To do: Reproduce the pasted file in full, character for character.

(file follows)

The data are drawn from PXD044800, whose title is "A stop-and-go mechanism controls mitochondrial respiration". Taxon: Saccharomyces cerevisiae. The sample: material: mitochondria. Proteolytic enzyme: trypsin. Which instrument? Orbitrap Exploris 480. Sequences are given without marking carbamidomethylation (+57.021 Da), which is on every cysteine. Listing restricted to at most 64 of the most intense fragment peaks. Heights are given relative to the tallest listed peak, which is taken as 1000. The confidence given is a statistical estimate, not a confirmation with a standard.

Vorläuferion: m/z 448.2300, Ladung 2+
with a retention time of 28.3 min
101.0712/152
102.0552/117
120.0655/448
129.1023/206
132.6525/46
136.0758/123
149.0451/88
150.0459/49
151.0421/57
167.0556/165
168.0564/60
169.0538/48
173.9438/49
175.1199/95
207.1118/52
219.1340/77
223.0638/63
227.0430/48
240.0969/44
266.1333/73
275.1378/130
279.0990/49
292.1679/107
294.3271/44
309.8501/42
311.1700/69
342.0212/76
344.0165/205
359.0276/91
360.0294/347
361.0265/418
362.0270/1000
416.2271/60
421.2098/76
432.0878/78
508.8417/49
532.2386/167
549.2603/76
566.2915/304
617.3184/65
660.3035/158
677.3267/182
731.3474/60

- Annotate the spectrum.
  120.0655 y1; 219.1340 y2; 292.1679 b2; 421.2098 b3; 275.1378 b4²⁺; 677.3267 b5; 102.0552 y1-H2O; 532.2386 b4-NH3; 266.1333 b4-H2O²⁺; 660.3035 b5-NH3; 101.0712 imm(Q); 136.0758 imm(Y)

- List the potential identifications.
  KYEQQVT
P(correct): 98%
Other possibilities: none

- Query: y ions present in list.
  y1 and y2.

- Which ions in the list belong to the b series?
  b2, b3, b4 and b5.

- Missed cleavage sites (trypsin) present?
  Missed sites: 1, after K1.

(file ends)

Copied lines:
The data are drawn from PXD044800, whose title is "A stop-and-go mechanism controls mitochondrial respiration". Taxon: Saccharomyces cerevisiae. The sample: material: mitochondria. Proteolytic enzyme: trypsin. Which instrument? Orbitrap Exploris 480. Sequences are given without marking carbamidomethylation (+57.021 Da), which is on every cysteine. Listing restricted to at most 64 of the most intense fragment peaks. Heights are given relative to the tallest listed peak, which is taken as 1000. The confidence given is a statistical estimate, not a confirmation with a standard.

Vorläuferion: m/z 448.2300, Ladung 2+
with a retention time of 28.3 min
101.0712/152
102.0552/117
120.0655/448
129.1023/206
132.6525/46
136.0758/123
149.0451/88
150.0459/49
151.0421/57
167.0556/165
168.0564/60
169.0538/48
173.9438/49
175.1199/95
207.1118/52
219.1340/77
223.0638/63
227.0430/48
240.0969/44
266.1333/73
275.1378/130
279.0990/49
292.1679/107
294.3271/44
309.8501/42
311.1700/69
342.0212/76
344.0165/205
359.0276/91
360.0294/347
361.0265/418
362.0270/1000
416.2271/60
421.2098/76
432.0878/78
508.8417/49
532.2386/167
549.2603/76
566.2915/304
617.3184/65
660.3035/158
677.3267/182
731.3474/60

- Annotate the spectrum.
  120.0655 y1; 219.1340 y2; 292.1679 b2; 421.2098 b3; 275.1378 b4²⁺; 677.3267 b5; 102.0552 y1-H2O; 532.2386 b4-NH3; 266.1333 b4-H2O²⁺; 660.3035 b5-NH3; 101.0712 imm(Q); 136.0758 imm(Y)

- List the potential identifications.
  KYEQQVT
P(correct): 98%
Other possibilities: none

- Query: y ions present in list.
  y1 and y2.

- Which ions in the list belong to the b series?
  b2, b3, b4 and b5.

- Missed cleavage sites (trypsin) present?
  Missed sites: 1, after K1.